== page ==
If you are not already watching Wynonna Earp, there’s no excuse! Season 1 is on Netflix, we’re half way through an exciting Season 2 on Syfy and the big news at San Diego Comic-Con on Saturday was that Season 3 is go.
Maddy was able to talk to the cast – Melanie Scrofano (Wynonna Earp, herself), Shamier Anderon (Agent Dolls), Tim Rozon (Doc Holliday), Dominique Provost-Chalkley (Waverly), Katherine Barrell (Officer Nicole Haught), Varun Saranga (Jeremy), Tamara Duarte (Rosita Bustillos), Wynonna Earp creator Beau Smith & show runner Emily Andras at Comic-Con and it was really fun. And while it’s mostly all the questions a feminist teenager wants to know (though we didn’t have a lot of time — so it wasn’t ALL the questions we wanted answered), we have to warn you there might be some spoilers if you aren’t caught up with the current season.
You can tell in the interviews how genuinely nice and amazing everyone is on this show. Is it because they are Canadian? Or is it because such they are just so happy to be one of the best shows on TV right now (maybe of ever)?
It’s true that 2016 was kind of a dumpster fire, but thought we’d think really (really, really) hard about it & come up with the best things of 2016. And after like an hour, we realized that there were some great moments.
Like we started high school at OCSA, went to Hawaii, got into Club 33, The Wizarding World of Harry Potter opened at Universal Studios, we were extras in Hairspray, saw Hedwig, Book of Mormon, Beautiful & Newsies, had some great times with our friends, got to interview some of our favorite writers & actors, went to a bunch of cons, and took in some amazing memes, TV, comics, books, & movies. Things were really good when they weren’t bad and we’re grateful.
So this week, we give you the best of last year….and look ahead to more good stuff in 2017.
It’s a New Year, a new me, and another 361 days of geekdom to look forward to! I started off this New Year by cruising the Internet and catching up on some geek updates and what caught my eye was the convention news. Usually, December/January is slow for cons, so I was shocked to find multiple stories that really caught my attention.
Some were positive, like diversity and inclusive Universal Fan Con getting fully funded. It looks awesome and needed and you should check it out. I’m a backer and I’ll see you there in April 2018. Others were sad, like the complete collapse of con company Geek Expos after they unsold their Marvelous New Year’s Eve Con with Stan Lee. It was a cool concept, but ultimately poorly promoted in a city that just couldn’t support it. And then I saw this next piece of news, which just pissed me off.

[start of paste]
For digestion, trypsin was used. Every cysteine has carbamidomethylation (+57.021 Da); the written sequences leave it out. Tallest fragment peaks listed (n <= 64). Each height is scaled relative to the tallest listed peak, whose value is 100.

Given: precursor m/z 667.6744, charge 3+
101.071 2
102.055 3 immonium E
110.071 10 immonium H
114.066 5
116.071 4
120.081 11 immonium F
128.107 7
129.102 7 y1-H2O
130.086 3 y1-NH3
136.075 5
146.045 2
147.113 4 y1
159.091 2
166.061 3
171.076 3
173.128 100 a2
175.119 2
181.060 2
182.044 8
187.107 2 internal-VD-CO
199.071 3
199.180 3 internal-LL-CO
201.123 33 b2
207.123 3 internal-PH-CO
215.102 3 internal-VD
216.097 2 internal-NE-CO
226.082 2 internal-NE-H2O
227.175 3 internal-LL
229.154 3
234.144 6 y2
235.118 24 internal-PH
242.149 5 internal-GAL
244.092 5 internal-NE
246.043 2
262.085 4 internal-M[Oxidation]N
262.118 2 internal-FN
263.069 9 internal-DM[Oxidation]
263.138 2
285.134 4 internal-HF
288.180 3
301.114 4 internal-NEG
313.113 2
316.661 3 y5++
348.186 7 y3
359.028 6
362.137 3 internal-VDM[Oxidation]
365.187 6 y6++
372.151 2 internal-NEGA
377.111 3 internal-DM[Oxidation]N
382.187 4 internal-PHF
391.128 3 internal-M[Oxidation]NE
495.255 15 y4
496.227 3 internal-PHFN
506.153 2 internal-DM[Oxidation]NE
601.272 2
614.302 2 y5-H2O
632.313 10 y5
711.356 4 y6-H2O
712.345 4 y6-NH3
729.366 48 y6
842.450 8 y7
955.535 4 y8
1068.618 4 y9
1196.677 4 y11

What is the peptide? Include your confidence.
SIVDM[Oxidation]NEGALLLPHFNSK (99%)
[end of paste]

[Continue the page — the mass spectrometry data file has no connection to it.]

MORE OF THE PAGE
Phoenix Comic Con announced a new way for fans to apply for the volunteer army that works their convention each year. They want them to pay a yearly fee of $20 for the chance to apply. Amongst other things, I am not really sure that they understand the meaning of the word “volunteer.” It’s not a refundable fee either. This is going straight into the con’s pockets. PCC stated that they are doing this to ensure that volunteers do not just take the badge and not complete their volunteer shifts.
Here are the flaws with that plan. People bailing on their volunteer hours is still going to happen, even with paying. A $20 weekend pass isn’t as good as a free one, but it’s still cheaper than the full $55 price. But wait, they say. They will ban volunteers who do exactly that! But what was stopping you from doing that before??? If you want more reliable staff at your con, then hire people like ReedPop does. Or overbook your volunteer staffers so you have plenty of people. See who shows up for volunteer training and who doesn’t and keep records. Use the new popular tap system so many conventions are using so that you can deactivate badges from wayward volunteers, or only give them a badge for the day they are working. Do anything but forcing them to pay for the ability to apply to volunteer with no guarantee of getting the spot.
A good chunk of volunteers are people who don’t have the disposable income for tickets or for fees. I know this first-hand, as at one point I was one of them. I volunteered and I had a great time, meeting people and hanging out. So much so that I kept volunteering at that con, just for the experience. Volunteering is great and I highly recommend that everyone try volunteering at least once for the experience.
The thing that keeps making the story worse is that the convention is now getting into public fights. The con director and a former volunteer/vendor have been duking it out in comments. It’s a petty he said/she said fight. It became such a big comment war that Bleeding Cool even published an article about what happened in their comment section. What happened to the unwritten rule to not read the comments?
Volunteers are usually a convention’s biggest and most dedicated fans. Treating your fans with respect shouldn’t be a stretch for a business. It’s true, some people wrongly try to game the system. Those people should be banned, with no question. But don’t use the few bad apples as an excuse to abuse the rest. Cherish your fans or they will eventually abandon you.
This past week, Unshaven Comics was once again given the most sincere and polite brush off from a show promoter to be a part of the Artist Alley. The show was ReedPop’s C2E2, in Chicago.
For the record: Unshaven Comics has never missed exhibiting at this show. We consider it our home show. But a few years back, we were denied access to the part of the floor where we feel the most comfortable. We were faced with a hard choice — pay over twice the cost to have a table in the Small Press area, or forgo the show. We bit the bullet. We sold our beards off. And we still made profit.